from our Friends at The Apathy Myth: A Blog for America's College Student Leaders
There are people rooting against you. That's one of the unattractive realities of holding a leadership position. No matter how well-liked you are, how hard you work, how qualified you might be for your job – there will always be people who just aren't pulling for you.
Some of these people will be indifferent to your efforts. Nothing you do will impress them. Others will roll their eyes when you suggest an idea or show initiative. Some will trash you behind your back when talking to other members. Some will take a more active role and will attempt to undermine you in small or large ways.
Your detractors will come in all shapes and sizes. Some are people you thought were close friends once upon a time. Some are people you've clashed with before and never really liked. Others dislike you in spite of the fact that they've never actually had a conversation with you.
Their motivations are numerous. They might be jealous of you, or they might simply get enjoyment out of messing with you. Perhaps they have actual problems with your leadership style. Maybe they feel that there was someone better suited for the position. Maybe you offended them with a joke you told two years ago, and they can't get over it. They might hate the way you dress, or the tone of your voice. This can be very visceral, unexplainable stuff, and it often defies logic. They just don't like you, and they never will.
You can analyze it, agonize over it, complain about it, cry and scream at the unfairness of it all. Or, you can just get over it and move on to doing your damn job. Whether you were elected or appointed to your position, there will always be people who celebrate your shortcomings and errors.
Right after the terrorist attacks of September 11, 2001, then-President Bush had approval ratings around 80-percent. These were historic highs. By and large, Americans rallied behind their president at a time of national crisis. But even at that amazing moment of national consensus, 20-percent – a fifth of Americans in opinion polls – still didn't like the president.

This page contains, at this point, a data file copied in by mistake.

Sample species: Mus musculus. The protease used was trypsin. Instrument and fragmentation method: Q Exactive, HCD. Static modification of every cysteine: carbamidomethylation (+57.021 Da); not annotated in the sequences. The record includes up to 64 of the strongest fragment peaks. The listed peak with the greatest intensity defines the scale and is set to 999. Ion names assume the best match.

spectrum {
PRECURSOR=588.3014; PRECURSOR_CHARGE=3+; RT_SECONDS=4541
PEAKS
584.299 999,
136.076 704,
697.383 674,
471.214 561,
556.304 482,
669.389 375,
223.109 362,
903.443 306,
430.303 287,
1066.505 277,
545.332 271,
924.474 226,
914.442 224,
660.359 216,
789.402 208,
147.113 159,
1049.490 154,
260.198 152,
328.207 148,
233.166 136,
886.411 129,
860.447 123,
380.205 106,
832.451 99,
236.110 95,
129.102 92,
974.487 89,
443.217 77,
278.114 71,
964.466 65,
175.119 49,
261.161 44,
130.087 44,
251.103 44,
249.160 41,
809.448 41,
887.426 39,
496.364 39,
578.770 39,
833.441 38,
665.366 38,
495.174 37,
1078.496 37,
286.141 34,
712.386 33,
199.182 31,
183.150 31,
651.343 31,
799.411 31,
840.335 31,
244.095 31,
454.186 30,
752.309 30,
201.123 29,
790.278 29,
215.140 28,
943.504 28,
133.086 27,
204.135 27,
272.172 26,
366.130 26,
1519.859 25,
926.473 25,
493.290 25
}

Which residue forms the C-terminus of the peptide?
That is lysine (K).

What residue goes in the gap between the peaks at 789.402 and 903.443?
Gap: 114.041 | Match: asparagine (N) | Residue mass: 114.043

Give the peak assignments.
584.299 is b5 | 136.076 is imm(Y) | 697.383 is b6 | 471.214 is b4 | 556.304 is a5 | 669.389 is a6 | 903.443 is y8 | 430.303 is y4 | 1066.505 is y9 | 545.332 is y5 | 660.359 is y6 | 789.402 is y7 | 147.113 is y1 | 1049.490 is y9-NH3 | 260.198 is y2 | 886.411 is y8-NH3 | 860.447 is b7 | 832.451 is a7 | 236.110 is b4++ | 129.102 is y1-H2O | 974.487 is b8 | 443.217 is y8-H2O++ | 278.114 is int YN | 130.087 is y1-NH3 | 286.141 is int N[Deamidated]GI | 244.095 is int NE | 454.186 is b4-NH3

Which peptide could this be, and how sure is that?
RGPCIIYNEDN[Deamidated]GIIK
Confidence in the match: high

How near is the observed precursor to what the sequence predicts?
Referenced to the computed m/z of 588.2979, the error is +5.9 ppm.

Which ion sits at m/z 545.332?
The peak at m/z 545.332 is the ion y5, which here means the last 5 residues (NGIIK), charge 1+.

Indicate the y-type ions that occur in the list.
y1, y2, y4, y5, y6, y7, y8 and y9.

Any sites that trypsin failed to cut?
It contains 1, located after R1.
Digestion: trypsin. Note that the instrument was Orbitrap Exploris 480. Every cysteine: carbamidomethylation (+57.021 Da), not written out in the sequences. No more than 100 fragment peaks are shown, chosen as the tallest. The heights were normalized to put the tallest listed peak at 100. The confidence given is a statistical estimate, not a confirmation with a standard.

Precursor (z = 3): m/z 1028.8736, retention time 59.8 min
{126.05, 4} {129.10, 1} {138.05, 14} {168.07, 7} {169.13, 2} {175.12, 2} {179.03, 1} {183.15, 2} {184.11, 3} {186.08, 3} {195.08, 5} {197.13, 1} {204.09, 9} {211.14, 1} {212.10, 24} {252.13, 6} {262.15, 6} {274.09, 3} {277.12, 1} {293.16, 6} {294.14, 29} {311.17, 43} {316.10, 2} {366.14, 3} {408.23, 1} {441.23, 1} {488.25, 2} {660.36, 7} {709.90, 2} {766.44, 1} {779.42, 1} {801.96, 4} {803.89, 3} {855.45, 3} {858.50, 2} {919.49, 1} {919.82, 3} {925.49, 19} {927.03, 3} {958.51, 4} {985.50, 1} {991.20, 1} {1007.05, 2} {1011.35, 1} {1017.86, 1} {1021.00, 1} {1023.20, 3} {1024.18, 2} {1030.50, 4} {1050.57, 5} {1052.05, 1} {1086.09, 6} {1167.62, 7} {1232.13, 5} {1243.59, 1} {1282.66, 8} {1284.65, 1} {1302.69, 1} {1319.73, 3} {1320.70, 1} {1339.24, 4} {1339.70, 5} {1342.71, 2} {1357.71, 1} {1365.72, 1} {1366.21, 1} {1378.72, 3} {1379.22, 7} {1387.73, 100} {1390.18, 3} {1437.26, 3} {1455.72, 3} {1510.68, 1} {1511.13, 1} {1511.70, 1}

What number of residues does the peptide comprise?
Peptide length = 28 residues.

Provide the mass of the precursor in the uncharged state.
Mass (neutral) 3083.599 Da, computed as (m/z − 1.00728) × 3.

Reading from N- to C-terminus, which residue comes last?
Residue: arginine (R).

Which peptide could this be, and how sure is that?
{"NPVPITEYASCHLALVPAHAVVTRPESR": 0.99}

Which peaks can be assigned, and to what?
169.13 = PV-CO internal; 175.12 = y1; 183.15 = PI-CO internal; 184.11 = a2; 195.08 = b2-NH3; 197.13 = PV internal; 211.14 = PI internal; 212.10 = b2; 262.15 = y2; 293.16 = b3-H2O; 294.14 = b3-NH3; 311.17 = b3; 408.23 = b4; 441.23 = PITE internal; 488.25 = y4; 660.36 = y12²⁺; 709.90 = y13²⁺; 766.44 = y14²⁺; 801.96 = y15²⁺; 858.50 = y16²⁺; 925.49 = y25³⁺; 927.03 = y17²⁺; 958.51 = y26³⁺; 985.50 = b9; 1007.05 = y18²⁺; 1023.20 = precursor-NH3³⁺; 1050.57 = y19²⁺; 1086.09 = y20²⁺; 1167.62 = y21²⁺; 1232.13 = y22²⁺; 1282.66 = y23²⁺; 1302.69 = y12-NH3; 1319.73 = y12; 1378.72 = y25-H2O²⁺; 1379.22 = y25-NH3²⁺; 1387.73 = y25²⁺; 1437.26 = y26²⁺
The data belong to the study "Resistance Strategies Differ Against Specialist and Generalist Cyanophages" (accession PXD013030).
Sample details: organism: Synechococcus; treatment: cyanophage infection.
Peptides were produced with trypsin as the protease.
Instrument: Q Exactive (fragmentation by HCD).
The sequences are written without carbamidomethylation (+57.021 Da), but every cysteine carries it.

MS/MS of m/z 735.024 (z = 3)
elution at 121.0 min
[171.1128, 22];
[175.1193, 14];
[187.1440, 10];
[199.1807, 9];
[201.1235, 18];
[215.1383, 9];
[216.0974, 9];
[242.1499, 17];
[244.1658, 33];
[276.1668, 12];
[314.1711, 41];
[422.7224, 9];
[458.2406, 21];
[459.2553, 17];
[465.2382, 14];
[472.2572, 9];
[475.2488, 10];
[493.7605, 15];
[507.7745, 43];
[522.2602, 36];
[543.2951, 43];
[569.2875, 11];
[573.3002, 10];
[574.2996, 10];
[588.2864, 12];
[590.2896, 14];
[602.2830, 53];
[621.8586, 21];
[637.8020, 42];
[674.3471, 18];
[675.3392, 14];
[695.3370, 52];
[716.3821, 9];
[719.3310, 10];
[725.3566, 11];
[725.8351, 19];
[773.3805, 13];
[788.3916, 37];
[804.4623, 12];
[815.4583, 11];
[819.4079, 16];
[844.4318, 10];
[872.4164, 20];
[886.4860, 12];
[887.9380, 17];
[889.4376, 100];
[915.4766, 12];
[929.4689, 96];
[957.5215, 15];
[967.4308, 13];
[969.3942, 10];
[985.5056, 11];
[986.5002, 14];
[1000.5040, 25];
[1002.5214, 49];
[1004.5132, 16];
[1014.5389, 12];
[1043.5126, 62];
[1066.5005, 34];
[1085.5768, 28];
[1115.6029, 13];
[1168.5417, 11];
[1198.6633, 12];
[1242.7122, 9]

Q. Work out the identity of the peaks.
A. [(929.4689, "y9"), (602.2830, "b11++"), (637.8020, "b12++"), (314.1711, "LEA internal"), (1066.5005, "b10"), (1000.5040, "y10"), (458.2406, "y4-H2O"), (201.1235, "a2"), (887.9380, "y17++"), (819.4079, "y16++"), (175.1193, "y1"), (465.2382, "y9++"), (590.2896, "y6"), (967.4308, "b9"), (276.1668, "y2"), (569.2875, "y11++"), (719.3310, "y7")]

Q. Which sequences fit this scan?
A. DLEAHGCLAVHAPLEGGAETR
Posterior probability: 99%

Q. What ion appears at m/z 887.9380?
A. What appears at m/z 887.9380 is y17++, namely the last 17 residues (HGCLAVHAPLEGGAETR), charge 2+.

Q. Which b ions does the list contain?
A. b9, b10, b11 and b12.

Even when they don't like you, they still are members of your constituency, and you have to do your best job to lead them. If you ran for office hoping for 100-percent approval and support, then it's time to bid farewell to the delusion. There's nothing you can do to control it, change it, or avoid it. You can lead them, you can do great things for your organization, in spite of them.
Do your job the best you can. Include everyone at the table. Make ethical decisions with the well-being of your organization front and center in your mind. Expect and admit your mistakes, and always keep your mind open for better ways to do things.
Learn to separate honest criticism from the silly, nasty stuff based in negativity. If you're looking for a dependable gauge of the quality of your efforts, find four or five fair-minded people in the organization (not your friends!) and check in with them regularly for feedback. Give these people permission to point out your areas for improvement, and respect them by demonstrating a willingness to fix mistakes along the way.
If you work hard and do the right thing, a beautiful moment awaits you about a year after you get done with your position. Someone you thought HATED you during your leadership term will come to you and thank you for all you did. It will blow you away when it happens. That feeling, at that moment, makes up for all the crap you tolerate from the detractors during your term.